Shorts Program: The Dancing Pig (1907)

There’s more TCM Fest stuff to come, including a rundown of the Return of the Dream Machine program, which featured films from 1900-1913 projected with an original 1908 hand-cranked projector – it was a very special evening, and introduced me to one of the most amazing, incredible, and bizarre pieces of early cinema I’ve yet seen. It affected me so much that I feel the need to share it with everyone I know, in every outlet I have. Ladies and gentlemen, behold….The Dancing Pig.

[The most amazing thing about this short is that apparently this vaudeville program was so popular at the time that there were numerous film versions made of it, by almost every studio. This one from Pathe seems to be the main one that’s survived to today.]

Music Video Saturday Vol. 2 [music]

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I started a weekly column where I highlight a music video that I vividly remember or just recently discovered. Last week I tackled the weirdness that is Bjork as directed by the great Spike Jonze. This time we are going way back in time to the first memory of a music video I ever had. I was 7 years old and my sister (a music freak) was staying with us briefly, staying up all night watching MTV. I was familiar with The Cars since my dad played their debut record constantly. They had just released a new album called Heartbeat City which he purchased on cassette. I can’t recall which video came out first “Magic” or the one that has stuck with me to this day featured below. “You Might Think” is one of my favorite songs of theirs, which is featured on a less than stellar outing from the band despite hit singles like “Drive.” Suffice to say, the record as a whole doesn’t hold up as strongly as their debut, but this landmark video (at least in mind) is still well worth a look. Yes it’s uber-80s in terms of content and effects, but it’s goofy and groundbreaking for its time. The reason I chose it for the simple fact that Ric Ocasek as a fly haunted my dreams just as much as Freddy Krueger did at the time. I had nightmares of being stalked by fly-Ocasek and watching it now, I can’t help but laugh at the fact that seeing that animated fly actually scared me as a kid. What memories of music videos do you recall from your childhood that made an indelible impression — good or bad? Here’s the very first for me, and I’m not ashamed to say that I still like this song despite what the video did to me as a kid. Stay tuned next week for an “I Love The 90s” edition of Music Video Saturday!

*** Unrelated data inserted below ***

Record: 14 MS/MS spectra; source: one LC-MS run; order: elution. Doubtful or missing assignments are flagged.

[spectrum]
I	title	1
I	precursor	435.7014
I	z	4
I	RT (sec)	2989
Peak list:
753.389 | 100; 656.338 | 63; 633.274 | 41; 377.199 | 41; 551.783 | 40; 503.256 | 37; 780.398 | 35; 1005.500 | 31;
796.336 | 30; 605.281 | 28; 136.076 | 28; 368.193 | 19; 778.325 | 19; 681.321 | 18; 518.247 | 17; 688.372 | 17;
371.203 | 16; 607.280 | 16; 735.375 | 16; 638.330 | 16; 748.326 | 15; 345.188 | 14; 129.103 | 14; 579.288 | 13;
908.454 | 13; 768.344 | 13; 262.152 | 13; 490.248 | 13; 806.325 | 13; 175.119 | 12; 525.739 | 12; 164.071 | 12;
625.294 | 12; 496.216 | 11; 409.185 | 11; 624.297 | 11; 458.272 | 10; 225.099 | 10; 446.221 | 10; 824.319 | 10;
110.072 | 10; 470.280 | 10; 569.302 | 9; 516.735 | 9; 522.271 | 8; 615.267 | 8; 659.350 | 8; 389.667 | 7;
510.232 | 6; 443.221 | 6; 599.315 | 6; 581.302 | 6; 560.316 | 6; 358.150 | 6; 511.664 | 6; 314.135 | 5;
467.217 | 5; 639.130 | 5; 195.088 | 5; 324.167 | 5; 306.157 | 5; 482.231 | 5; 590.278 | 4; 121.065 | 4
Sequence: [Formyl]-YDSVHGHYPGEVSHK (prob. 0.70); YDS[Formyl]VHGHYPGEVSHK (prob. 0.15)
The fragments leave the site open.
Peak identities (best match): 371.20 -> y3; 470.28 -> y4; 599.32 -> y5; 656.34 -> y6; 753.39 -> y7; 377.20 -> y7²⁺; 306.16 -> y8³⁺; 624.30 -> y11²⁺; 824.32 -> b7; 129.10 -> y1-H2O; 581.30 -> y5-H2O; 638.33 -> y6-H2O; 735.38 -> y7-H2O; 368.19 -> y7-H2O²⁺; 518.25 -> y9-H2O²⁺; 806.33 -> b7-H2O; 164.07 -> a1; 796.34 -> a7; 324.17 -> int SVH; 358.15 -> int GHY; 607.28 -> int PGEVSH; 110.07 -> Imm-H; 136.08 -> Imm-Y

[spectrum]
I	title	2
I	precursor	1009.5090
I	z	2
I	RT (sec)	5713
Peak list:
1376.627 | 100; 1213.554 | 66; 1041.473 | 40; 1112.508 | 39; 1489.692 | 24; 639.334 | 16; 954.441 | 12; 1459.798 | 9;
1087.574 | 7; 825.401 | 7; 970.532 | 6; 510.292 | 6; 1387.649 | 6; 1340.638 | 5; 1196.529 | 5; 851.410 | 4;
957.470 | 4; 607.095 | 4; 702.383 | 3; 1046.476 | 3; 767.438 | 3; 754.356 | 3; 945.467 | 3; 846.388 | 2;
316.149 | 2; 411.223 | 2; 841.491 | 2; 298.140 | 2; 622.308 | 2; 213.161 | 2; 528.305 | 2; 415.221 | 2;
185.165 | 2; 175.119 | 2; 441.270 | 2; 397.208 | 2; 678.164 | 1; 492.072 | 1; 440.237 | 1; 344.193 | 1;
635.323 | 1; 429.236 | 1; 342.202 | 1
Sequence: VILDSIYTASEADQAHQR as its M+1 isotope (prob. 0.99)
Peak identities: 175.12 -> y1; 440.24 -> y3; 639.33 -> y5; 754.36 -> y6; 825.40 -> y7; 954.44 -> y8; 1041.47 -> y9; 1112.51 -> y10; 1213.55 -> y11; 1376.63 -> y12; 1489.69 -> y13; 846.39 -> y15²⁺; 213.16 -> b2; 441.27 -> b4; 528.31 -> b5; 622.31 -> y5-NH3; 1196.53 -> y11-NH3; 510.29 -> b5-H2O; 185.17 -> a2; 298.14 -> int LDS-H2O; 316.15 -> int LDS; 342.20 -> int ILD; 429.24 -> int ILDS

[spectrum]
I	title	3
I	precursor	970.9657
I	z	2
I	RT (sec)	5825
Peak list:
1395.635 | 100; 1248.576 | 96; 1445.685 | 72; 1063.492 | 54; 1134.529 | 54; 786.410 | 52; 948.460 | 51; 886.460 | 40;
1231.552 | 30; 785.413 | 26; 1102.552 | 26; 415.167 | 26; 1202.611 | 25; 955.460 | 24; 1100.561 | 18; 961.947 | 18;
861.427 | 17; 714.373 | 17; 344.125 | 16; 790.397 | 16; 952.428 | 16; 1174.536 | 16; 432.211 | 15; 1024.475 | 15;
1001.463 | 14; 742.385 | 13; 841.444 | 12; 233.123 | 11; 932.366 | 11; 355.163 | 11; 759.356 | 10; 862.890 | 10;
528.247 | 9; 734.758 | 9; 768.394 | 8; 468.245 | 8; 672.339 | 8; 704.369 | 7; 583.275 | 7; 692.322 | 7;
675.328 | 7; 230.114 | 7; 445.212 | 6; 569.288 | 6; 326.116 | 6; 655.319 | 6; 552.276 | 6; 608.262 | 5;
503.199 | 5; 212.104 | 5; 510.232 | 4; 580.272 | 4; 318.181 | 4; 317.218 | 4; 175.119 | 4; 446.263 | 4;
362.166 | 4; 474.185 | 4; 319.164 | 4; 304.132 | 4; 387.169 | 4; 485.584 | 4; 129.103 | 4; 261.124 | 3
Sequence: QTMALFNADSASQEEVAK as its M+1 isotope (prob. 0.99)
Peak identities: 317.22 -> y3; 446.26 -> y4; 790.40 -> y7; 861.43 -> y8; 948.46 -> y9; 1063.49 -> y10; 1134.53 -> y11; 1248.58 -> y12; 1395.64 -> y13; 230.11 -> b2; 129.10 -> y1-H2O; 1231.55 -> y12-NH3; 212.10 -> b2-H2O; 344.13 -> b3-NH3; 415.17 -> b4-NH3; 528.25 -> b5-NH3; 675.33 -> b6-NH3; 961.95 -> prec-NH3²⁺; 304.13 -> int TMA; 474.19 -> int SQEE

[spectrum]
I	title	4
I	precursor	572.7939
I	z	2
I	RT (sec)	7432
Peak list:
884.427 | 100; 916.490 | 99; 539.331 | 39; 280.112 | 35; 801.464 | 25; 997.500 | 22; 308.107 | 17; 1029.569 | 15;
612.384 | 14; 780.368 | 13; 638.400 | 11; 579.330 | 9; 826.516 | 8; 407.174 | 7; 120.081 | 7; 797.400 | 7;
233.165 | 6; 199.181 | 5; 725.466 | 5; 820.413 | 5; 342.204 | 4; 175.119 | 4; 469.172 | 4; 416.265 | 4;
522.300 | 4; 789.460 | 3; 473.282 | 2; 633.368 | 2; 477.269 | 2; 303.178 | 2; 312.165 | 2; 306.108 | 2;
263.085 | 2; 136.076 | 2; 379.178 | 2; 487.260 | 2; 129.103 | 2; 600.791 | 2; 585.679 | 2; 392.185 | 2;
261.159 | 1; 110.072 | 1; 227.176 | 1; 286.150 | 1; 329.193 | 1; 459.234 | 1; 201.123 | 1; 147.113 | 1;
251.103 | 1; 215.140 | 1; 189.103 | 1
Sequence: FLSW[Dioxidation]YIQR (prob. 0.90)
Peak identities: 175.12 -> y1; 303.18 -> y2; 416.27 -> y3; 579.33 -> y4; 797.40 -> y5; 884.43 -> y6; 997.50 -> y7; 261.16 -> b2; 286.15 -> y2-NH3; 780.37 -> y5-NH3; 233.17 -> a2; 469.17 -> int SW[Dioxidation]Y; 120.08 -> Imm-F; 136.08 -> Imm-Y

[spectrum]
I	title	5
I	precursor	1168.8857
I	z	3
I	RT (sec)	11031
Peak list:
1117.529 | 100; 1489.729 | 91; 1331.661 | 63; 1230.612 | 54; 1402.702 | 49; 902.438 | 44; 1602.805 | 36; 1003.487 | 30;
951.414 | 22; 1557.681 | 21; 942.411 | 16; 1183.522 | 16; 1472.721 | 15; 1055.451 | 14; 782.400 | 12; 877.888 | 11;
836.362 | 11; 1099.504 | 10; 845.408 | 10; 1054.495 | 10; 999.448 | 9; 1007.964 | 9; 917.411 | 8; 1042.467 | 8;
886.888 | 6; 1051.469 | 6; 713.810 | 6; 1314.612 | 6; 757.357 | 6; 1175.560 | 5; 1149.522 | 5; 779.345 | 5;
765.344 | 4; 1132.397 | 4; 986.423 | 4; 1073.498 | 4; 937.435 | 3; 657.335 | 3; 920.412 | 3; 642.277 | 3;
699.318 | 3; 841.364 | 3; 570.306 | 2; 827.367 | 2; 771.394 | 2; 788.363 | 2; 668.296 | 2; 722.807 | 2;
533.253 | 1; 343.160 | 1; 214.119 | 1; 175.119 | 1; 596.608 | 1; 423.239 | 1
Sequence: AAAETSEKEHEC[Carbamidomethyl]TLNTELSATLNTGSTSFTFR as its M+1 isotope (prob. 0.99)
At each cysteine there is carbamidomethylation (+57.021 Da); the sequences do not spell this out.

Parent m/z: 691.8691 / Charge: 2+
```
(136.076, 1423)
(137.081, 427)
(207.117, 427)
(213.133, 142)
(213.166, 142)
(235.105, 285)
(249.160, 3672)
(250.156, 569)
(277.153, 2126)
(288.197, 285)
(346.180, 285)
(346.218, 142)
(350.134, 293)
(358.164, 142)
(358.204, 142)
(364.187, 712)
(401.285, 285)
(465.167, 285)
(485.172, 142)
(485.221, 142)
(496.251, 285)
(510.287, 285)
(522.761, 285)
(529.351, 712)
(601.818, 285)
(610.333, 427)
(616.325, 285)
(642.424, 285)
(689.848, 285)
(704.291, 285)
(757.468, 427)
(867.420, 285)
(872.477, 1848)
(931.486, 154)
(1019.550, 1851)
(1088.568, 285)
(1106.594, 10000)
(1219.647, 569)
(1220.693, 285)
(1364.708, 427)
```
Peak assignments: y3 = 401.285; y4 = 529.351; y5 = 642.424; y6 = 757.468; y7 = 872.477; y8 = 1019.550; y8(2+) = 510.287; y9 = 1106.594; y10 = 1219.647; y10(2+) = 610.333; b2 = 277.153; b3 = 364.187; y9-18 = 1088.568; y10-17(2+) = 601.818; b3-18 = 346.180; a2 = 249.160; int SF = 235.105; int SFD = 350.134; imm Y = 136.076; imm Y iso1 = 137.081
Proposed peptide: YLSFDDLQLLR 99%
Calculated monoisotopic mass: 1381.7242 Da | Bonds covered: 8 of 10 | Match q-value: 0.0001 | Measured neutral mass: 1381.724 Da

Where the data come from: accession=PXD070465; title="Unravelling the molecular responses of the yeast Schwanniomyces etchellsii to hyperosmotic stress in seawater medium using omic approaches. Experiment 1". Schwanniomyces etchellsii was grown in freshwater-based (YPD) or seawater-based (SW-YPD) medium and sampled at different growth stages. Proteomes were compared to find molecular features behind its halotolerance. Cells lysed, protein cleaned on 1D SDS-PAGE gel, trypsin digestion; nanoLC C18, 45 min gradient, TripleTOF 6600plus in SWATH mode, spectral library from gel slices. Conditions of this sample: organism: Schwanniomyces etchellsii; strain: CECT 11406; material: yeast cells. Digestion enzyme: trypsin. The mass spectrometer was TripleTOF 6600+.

I Want My Music Video Please! [music]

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It should come as no surprise that my three favorite music video directors are Spike Jonze, Michel Gondry, and Mark Romanek. A lot of accomplished filmmakers started out making short films, collaborating with musicians back when there was one cable channel that focused solely on the music video art form. For me, music and film are the two things I love the most when it comes to expressing a vision. So I consider the music video to be the best of both worlds. My earliest memories outside of sitting through Spielberg and Zemeckis films in the theater with my dad, often involved staying up late to watch 120 Minutes, Alternative Nation, Headbanger’s Ball, and any MTV program dedicated to binging on videos. So I decided to explore this further by presenting a weekly find, either one I’ve never seen before, or a blast from the past that I think deserves another look. You will definitely find selections from the three names mentioned above including a list of my all-time favorite videos mid-year. For now, let’s talk about the brilliance of Spike Jonze as an inventive visual stylist whom I first adored when his breakthrough Weezer video won accolades back in the mid-90s. I know he still actively makes short films, and of course I consider HER to be one of the best films of the decade so far. I used to be a huge Bjork fan but as of late I haven’t been as crazy about her output, particularly the songs on this record. But I will admit to finding “Triumph Of The Heart” to be an interesting song to say the least, featuring beatbox vocal contributions from Mike Patton of Faith No More. And besides music and movies, I also love cats. Finding this Spike Jonze gem was a welcome start to my weekend, and hope that you feel the same. I wouldn’t necessarily put it up there as one of Jonze’s best, but it’s certainly worth a look for its sheer weirdness.